An adult presented with a hypertensive emergency and complaints of occasional left flank and lower abdominal pain. The physical examination was unremarkable. The patient was clinically diagnosed with hypertension, and work-up to determine the etiology was undertaken.
Computed tomography angiography (CTA) of the abdomen showed left renal vein duplication, with one renal vein draining at the level of the L2-L3 intervertebral disc space and the other at the level of the L3 vertebra (Figure 1). Both vessels were retroaortic and were partially compressed between the aorta and vertebrae (Figure 2). Minimal fat stranding was noted in the para-ortic and aortocaval regions. The main left renal vein was dilated. The gonadal veins, particularly the left, and tributaries were prominent and seen as tortuous vessels in the pelvic region (Figures 2,3). The inferior vena cava was dilated (2.6 cm).
Incidental findings of passive congestive changes of the liver and gallbladder lithiasis were noted. The renal arteries and remainder of the visualized arterial and venous system were unremarkable.
Posterior nutcracker syndrome with left renal vein duplication
Nutcracker syndrome, also known as entrapment of the left renal vein, is classified into two types, anterior and posterior. The latter, which is the type presented here, is the less frequent of the two, with few studies appearing in the literature.1 The posterior subtype exhibits male predominance, occurs primarily in adults, and is not known to be hereditary.1,2
In the normal embryological development of the inferior vena cava, portions of the subcardinal and supracardinal veins form an aortic collar, wherein its anterior portion gives rise to the left renal vein while the posterior portion regresses. In posterior nutcracker syndrome, the opposite happens. The left renal vein originates from the posterior portion, while the anterior aspect regresses, resulting in a retroaortic left renal vein that consequently is compressed between the abdominal aorta and vertebral column.3,4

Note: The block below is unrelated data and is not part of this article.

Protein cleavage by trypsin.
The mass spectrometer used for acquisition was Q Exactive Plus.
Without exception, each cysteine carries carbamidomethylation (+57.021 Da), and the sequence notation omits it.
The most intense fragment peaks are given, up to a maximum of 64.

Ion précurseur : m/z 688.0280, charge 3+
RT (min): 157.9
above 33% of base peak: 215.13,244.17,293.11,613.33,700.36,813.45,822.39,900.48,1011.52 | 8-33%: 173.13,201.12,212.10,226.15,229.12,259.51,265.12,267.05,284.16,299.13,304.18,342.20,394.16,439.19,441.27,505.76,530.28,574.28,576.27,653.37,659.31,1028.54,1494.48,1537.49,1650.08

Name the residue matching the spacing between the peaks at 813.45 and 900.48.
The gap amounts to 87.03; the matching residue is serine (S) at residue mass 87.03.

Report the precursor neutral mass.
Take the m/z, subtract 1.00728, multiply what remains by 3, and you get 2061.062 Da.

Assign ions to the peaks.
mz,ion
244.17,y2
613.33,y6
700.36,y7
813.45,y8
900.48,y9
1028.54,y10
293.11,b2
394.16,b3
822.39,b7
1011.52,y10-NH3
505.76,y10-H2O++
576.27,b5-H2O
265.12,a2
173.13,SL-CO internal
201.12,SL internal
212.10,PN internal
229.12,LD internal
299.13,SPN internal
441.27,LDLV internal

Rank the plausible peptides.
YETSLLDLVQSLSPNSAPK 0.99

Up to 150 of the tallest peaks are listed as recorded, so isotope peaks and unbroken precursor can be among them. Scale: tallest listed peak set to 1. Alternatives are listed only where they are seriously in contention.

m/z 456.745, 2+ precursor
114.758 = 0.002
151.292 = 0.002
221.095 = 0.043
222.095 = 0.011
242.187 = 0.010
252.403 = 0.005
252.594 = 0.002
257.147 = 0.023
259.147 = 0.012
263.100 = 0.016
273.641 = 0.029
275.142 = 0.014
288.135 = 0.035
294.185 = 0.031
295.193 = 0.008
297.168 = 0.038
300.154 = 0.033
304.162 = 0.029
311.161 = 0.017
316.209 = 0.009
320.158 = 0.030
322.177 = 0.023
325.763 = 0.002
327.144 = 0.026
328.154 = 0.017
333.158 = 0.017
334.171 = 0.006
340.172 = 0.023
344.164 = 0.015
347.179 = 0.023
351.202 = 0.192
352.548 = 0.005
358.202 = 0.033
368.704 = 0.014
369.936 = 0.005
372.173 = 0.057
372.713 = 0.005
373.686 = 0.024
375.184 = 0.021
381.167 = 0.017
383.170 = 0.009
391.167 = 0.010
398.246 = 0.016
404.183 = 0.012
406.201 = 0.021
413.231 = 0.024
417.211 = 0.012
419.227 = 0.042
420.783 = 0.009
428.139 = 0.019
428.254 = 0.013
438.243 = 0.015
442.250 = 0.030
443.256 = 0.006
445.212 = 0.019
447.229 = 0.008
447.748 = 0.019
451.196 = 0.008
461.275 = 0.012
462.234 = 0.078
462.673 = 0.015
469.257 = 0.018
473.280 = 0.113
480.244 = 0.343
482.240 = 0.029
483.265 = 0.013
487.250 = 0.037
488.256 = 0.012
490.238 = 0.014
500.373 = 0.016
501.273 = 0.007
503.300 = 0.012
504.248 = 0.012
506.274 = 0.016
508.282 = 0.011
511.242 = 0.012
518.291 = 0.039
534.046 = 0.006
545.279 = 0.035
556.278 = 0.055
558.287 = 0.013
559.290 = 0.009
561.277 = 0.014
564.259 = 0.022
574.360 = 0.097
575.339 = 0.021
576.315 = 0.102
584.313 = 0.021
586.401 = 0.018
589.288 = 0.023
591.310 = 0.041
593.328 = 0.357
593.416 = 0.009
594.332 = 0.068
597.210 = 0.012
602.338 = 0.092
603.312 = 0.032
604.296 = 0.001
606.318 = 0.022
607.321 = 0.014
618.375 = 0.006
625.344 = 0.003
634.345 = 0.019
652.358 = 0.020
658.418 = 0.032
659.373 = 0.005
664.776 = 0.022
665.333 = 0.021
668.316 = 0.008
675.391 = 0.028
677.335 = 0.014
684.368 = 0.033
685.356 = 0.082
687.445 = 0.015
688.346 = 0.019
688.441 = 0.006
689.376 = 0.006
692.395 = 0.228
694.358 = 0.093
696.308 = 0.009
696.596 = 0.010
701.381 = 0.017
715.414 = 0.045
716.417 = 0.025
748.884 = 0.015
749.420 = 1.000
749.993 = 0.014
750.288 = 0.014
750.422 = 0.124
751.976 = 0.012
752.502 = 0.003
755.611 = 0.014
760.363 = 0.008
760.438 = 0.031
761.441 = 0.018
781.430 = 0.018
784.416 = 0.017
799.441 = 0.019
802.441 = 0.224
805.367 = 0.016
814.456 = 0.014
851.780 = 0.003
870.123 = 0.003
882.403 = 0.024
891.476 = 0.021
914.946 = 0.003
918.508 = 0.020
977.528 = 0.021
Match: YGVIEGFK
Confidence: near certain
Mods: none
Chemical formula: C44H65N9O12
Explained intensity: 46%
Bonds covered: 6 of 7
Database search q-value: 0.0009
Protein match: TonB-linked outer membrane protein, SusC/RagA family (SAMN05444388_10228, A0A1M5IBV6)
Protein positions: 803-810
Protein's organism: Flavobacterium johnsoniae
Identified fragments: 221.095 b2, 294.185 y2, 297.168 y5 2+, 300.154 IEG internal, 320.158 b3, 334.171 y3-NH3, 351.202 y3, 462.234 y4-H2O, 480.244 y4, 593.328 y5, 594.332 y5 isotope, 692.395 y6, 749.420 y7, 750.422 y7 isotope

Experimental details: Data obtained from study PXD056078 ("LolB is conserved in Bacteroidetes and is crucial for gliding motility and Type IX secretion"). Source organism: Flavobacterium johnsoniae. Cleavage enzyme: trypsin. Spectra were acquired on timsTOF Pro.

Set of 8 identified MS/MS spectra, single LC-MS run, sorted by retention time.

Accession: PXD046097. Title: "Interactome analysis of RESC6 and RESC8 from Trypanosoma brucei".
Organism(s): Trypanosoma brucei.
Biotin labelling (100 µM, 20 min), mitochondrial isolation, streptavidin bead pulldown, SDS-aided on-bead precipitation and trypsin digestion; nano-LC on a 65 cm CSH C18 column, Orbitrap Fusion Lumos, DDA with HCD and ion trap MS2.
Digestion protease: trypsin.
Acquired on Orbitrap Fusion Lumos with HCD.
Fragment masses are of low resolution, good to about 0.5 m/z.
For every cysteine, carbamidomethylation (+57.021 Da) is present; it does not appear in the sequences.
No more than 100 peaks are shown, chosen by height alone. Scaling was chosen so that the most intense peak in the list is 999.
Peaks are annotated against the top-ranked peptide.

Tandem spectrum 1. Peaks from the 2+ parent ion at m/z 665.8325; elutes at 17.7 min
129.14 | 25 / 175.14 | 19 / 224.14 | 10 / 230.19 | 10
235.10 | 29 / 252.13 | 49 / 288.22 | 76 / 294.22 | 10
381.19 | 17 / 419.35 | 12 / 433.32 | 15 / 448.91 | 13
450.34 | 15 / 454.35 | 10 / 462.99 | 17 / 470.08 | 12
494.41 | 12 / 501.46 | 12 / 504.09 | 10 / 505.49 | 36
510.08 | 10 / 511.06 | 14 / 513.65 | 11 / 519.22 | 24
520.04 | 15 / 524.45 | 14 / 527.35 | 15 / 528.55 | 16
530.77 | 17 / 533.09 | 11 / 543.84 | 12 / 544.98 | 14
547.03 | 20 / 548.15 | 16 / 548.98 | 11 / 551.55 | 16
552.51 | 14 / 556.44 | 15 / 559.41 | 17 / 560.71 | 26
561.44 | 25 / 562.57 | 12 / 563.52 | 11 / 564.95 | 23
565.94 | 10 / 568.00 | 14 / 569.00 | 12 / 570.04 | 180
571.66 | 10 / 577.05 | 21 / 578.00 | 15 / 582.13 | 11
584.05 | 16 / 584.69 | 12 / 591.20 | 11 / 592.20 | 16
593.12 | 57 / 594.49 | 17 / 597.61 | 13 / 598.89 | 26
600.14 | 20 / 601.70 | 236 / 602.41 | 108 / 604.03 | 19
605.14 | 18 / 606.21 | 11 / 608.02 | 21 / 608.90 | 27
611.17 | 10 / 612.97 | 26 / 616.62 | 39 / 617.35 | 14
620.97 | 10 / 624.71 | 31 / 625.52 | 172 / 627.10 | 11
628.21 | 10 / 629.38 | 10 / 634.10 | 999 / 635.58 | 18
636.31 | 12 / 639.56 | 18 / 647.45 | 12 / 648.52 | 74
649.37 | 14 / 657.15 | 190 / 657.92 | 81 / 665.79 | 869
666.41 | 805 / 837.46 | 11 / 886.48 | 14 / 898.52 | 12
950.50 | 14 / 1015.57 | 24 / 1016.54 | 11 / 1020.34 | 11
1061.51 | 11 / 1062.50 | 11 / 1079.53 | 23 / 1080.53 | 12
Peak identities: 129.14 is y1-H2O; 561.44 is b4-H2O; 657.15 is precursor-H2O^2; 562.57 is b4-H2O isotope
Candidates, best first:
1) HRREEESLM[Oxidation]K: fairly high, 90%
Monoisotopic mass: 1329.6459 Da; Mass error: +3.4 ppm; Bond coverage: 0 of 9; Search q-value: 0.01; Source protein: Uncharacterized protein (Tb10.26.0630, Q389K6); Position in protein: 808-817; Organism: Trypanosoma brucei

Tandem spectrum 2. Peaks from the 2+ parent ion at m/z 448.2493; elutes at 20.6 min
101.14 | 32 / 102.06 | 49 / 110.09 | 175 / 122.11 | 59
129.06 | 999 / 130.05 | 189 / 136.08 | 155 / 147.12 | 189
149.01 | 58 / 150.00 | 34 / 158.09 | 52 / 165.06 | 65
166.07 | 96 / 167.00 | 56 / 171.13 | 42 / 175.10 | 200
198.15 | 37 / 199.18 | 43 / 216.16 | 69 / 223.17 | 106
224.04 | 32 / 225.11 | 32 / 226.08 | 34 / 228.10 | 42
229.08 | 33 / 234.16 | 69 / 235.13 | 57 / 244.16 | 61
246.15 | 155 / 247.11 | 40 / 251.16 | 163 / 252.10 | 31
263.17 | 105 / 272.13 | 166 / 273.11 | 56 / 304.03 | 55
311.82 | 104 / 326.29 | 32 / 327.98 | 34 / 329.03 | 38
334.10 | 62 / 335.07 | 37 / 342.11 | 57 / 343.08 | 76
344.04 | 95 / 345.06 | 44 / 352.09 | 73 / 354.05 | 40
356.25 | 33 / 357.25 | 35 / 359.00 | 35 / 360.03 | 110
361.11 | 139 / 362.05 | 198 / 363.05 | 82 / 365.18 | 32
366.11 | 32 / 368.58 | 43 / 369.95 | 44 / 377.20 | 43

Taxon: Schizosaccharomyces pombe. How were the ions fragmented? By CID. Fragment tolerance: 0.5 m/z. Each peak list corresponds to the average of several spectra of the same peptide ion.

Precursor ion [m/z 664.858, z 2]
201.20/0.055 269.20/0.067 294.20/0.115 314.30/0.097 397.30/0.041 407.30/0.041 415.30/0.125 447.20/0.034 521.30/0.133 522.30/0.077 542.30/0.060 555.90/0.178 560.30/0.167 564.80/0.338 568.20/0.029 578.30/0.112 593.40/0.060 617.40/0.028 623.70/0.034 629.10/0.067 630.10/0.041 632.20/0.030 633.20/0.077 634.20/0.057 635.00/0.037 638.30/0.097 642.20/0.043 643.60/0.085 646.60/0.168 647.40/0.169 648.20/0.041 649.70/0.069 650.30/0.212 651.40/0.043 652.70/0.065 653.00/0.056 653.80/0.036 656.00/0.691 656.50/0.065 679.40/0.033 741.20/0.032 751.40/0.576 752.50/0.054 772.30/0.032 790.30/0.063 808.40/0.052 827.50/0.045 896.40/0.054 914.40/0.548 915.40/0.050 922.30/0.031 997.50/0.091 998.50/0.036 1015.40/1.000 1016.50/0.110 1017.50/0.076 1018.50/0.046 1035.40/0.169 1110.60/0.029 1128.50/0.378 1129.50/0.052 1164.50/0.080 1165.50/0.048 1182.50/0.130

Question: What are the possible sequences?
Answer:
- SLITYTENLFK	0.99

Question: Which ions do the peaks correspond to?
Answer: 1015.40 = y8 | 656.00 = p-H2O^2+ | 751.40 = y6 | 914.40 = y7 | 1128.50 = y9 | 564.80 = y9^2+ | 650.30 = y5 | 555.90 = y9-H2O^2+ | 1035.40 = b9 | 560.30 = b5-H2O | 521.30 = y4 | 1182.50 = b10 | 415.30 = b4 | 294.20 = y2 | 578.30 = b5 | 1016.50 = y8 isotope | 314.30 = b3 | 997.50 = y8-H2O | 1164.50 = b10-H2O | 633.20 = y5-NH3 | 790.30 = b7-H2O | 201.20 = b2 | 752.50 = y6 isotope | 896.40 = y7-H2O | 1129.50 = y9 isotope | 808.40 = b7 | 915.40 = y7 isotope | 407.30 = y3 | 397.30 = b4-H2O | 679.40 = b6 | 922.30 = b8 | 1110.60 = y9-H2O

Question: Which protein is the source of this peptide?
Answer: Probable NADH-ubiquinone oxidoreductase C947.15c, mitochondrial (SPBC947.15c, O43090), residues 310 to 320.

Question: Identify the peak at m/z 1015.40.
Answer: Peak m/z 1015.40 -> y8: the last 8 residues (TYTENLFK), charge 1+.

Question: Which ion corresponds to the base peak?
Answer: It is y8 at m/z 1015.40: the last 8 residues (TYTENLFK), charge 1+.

Clinically, the most commonly observed symptom is hematuria. Owing to elevated venous pressure, thin-walled varices tend to rupture into the collecting system.5 The next most common symptom is gonadal pain syndrome or pelvic congestion syndrome. In females, persistently elevated venous pressure in the gonadal vein may eventually lead to reflux and collateral vessel formation, manifesting as lower abdominal or pelvic pain that radiates to the posteromedial thigh and buttock.3,5,6
Hypertension alone is not a typical clinical manifestation.7 Usually, hypertension is accompanied or preceded by abdominal pain, hematuria, and other signs, including orthostatic proteinuria, chronic fatigue, pelvic congestion and, in males, formation of a left- sided varicocele. Passage of blood clots along the left ureter may result in ureteral colic and manifest as left flank pain.5
Doppler ultrasonography, CTA, magnetic resonance angiography, and renal venography are established modalities for evaluation of these cases. Among these modalities, CTA is considered the gold standard owing to its noninvasive nature and superior evaluation of the retroperitoneal and vascular anatomy.
Imaging reveals retroaortic left renal vein and its abrupt narrowing point between the abdominal aorta and vertebral column, as well as secondary effects such as collateral vessel formation (eg, gonadal vein).1,3,4Associated radiologic abnormalities, including cross-fused renal ectopia and other vascular anomalies such as renal arteriovenous malformation, aneurysm, or left renal vein duplication may also be seen on CT, as in our case.1,3
Symptomatic treatment is based on clinical presentation and severity of left renal vein hypertension. Conservative treatment is suggested for mild cases, while left renal vein transposition, left renal autotransplantation, and endovascular stenting are proven effective in restoring an effective luminal diameter in symptomatic patients. Nephrectomy may be considered in severe cases.1,6,8
Posterior nutcracker syndrome with duplicated renal vein is a rare anomaly, presenting with varying signs and symptoms, the most common of which is hematuria. Hypertension is less frequent; therefore, multimodality diagnostic evaluation with imaging studies is important.